Sept. 20, 2018

Why it's OK to stay sweaty after a workout

Kinesiology researcher Tish Doyle-Baker on perspiration
Tish Doyle-Baker, professor in the Human Performance Lab in the University of Calgary's Faculty of Kinesiology, spoke about the Science of Sweat in mid-September during Beakerhead, a Calgary festival of art, science and engineering.
Tish Doyle-Baker, professor in the Human Performance Lab in the Faculty of Kinesiology. Riley Brandt, University of Calgary

Whether you like to call it glowing, spritzing or perspiring, we all do it. We all sweat. But we don’t all understand why.

“Sweat exists to maintain your body’s temperature as close as possible to normal, which is 98.6 degrees F (37 C),” says Dr. Tish Doyle-Baker, DrPH, professor in the Human Performance Lab in the Faculty of Kinesiology. She spilled all about the Science of Sweat during the 2018 edition of Beakerhead, a Calgary festival of art, science and engineering.

Sweating is part of a complex system that kicks in when you use your muscles. Whether you’re walking the dog or running a marathon, when your muscles get going they need more oxygen.

“During exercise, your heart rate picks up and the increased blood flow amps up the delivery of oxygen to your working muscles,” says Doyle-Baker. “That increases your temperature, triggering your sweat glands.” They pump out moisture to your skin. It evaporates, cooling you down.

Sweat is made up of about 99 per cent water and one per cent salt, potassium and carbohydrates. How much you sweat depends on a number of factors, including your genes and your fitness level. An average person doing an hour of exercise produces about a litre of sweat.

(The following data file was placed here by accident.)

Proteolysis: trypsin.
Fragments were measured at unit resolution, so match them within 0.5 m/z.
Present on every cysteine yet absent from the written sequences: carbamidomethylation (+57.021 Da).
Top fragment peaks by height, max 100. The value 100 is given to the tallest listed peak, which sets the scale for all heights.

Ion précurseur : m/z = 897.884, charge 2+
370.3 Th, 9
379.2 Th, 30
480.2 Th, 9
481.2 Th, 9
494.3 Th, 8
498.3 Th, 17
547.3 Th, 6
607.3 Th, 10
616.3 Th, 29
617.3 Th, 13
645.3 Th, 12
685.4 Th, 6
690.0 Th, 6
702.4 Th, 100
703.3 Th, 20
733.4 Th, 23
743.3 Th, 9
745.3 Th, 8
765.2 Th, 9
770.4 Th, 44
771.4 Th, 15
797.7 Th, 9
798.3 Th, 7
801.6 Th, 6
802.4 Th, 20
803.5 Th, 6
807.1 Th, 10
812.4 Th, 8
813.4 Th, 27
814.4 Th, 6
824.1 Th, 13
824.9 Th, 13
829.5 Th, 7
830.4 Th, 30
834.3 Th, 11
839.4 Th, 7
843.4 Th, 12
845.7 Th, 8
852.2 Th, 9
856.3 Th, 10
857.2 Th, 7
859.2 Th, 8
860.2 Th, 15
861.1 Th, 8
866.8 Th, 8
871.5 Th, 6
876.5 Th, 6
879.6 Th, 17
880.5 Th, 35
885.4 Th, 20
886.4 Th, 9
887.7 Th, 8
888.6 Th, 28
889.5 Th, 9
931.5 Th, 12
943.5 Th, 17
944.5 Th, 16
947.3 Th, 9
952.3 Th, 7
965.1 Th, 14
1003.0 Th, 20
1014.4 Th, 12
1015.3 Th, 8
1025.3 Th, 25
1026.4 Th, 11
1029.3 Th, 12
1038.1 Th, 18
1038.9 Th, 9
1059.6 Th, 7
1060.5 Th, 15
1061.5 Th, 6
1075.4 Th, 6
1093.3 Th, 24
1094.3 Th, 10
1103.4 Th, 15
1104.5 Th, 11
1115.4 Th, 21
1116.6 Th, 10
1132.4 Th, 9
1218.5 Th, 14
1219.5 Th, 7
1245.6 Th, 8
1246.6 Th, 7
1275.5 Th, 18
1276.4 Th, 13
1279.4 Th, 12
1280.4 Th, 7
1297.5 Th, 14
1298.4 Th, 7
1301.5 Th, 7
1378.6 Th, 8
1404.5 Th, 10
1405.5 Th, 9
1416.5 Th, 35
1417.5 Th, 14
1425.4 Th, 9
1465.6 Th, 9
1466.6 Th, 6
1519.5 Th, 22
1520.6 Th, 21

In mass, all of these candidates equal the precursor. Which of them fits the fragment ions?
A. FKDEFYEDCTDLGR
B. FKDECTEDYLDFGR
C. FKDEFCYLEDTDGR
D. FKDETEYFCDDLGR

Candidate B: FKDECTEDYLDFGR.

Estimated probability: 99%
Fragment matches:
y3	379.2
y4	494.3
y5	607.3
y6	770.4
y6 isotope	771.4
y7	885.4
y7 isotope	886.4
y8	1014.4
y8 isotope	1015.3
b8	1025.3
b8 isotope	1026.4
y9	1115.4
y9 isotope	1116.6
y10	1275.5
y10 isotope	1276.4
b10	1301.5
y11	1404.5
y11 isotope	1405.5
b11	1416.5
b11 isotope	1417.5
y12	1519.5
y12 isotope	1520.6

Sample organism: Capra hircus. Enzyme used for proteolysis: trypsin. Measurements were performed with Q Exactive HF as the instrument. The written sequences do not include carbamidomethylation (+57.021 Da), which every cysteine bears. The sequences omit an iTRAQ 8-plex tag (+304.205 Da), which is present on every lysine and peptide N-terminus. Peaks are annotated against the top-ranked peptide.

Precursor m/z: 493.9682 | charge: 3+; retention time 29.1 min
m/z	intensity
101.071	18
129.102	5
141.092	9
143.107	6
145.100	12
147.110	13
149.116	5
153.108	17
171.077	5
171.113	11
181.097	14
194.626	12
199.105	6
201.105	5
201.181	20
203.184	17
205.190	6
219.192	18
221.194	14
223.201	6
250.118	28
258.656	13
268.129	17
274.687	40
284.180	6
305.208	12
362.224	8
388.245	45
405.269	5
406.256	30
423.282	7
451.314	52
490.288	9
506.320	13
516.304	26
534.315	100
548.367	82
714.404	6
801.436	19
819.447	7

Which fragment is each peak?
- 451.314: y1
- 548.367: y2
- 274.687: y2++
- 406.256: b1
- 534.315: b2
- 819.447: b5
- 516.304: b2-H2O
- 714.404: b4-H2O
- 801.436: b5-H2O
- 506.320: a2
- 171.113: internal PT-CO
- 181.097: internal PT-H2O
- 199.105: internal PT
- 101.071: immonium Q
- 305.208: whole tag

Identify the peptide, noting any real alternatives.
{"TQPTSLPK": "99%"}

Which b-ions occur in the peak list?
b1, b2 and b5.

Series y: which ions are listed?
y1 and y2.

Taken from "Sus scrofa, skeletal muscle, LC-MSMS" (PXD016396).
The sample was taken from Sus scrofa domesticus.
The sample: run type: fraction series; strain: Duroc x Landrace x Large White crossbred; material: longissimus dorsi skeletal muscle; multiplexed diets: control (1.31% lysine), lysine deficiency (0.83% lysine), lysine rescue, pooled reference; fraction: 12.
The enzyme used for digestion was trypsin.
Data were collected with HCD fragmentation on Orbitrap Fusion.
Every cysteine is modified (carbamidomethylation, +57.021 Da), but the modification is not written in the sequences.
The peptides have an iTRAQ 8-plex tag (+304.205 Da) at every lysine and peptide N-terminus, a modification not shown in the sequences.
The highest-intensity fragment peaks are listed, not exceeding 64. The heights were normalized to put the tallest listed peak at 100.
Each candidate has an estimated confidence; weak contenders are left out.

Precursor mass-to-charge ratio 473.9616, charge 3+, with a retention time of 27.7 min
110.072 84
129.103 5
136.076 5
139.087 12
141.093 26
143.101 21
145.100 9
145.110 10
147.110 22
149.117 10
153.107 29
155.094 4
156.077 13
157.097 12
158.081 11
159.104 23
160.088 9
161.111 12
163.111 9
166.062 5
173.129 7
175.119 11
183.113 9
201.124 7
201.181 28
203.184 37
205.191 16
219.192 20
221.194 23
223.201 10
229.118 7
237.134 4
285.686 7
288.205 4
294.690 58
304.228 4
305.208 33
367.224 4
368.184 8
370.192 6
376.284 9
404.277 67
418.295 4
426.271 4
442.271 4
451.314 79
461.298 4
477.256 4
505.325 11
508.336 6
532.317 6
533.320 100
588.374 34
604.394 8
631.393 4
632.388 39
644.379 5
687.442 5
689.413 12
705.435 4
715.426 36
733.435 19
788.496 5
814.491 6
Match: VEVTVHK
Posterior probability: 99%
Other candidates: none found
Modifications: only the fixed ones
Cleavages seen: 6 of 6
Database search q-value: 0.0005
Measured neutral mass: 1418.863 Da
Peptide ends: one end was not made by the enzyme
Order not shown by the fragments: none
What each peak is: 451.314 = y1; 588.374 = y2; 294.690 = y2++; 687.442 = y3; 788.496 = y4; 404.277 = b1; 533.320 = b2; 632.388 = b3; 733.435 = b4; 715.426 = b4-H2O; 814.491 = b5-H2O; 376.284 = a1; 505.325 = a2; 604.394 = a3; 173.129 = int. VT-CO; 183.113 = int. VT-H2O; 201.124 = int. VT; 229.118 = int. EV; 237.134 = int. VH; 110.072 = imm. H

If you’re really fit you will start sweating earlier in your workout and produce more sweat. You’ll also produce more heat shock proteins, a handy compound for fighting inflammation. “The more you exercise, the more these heat shock proteins come into play,” says Doyle-Baker. “When you sweat they respond to safeguard other proteins from damage, repair damaged ones and they can also signal to produce new healthy proteins.”

Your body uses salt to help draw the water out of your cells and turn it into sweat. That’s why sweat tastes salty and you may see white salt streaks on your gym clothes. You don’t want to lose too much sodium, or electrolytes, because they maintain the amount of water in your blood and in and around your cells.

The more you sweat, the more you need to replenish your body with fluids. But stay away from gulping down sports drinks. It’s better to sip plain old water, says Doyle-Baker. “Hydrate before exercise and along the way because it’s easier for your body to adjust than when you take huge amounts of water in at one time. When you do that, the water all has to go into your stomach and then your body has to make sure it’s at the right temperature before it can make use of it.”

Sweat also produces oil that protects skin from drying out. That’s what causes that sweaty smell. But take your time getting to the shower after working out because sweat has little superpower “killing invaders,” says Doyle-Baker. “Sweat is designed to guard against infection. It’s like a natural antibiotic and protects us from really harmful pathogens like E.coli and some strains of staph (Staphylococcus aureus).”

So rejoice in your sweat because science shows that “your body is better off the more frequently you sweat.”